Thanks so much! I’ll look into the amino acid content of the grower feed I’m giving them 😀
 

U_Stormcrow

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Jun 7, 2020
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Thanks so much! I’ll look into the amino acid content of the grower feed I’m giving them 😀
In all likelihood, they will list only the Methionine and the Lysine of the four most critical amino acids. The fourth, Tryptophan, is hard to get wrong if you get everything else right, and the third, Threonine, is hard to get wrong in a high grain diet - which poultry feeds generally are.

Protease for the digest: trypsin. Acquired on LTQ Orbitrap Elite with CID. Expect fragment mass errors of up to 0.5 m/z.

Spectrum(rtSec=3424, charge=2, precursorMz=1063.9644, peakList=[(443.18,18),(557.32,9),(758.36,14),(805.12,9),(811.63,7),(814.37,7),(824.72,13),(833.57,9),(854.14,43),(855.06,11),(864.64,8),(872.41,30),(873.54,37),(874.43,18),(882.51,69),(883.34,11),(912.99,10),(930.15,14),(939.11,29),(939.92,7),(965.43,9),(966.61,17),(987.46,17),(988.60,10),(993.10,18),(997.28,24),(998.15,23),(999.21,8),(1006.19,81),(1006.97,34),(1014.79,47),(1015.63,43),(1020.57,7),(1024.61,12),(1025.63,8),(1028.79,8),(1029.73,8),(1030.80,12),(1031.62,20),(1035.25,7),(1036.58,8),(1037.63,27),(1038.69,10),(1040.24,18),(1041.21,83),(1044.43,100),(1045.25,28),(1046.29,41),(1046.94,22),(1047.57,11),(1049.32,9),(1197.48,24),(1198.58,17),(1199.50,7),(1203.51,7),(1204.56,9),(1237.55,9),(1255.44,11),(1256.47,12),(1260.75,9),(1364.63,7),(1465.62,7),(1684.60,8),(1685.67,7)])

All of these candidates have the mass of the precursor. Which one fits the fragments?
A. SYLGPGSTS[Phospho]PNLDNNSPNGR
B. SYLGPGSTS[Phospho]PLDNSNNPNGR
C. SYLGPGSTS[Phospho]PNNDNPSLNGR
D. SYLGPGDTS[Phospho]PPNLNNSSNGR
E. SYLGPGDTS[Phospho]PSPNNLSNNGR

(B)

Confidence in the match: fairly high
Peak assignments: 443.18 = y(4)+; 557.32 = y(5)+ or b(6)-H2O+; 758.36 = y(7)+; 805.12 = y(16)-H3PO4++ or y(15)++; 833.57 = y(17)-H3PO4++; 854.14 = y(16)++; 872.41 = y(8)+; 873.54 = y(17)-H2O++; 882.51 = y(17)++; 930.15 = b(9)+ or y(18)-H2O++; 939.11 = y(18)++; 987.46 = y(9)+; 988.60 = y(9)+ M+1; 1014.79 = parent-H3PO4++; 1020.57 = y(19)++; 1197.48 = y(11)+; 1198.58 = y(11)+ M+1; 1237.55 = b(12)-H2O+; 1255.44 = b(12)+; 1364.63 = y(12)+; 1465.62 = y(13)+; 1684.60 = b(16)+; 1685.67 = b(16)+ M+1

The US uses, generally, significantly higher protein in our feeds than the EU, in part to compensate for the poor overall amino acid profile, while the EU tends to make more use of synthetic amino acids (which are expensive, but so is European grain, while we tend to export a lot, making it relatively cheaper for us to simply up the protein content by using more hard wheat , soy, and even alfalfa on occasion)

If you buy a 20% all flock/flock raiser from one of the commercial big brands, you can be certain we've already checked the labels. From the local mill, look at the guaranteed nutrition tag.

/edit and the mill date. Always the mill date.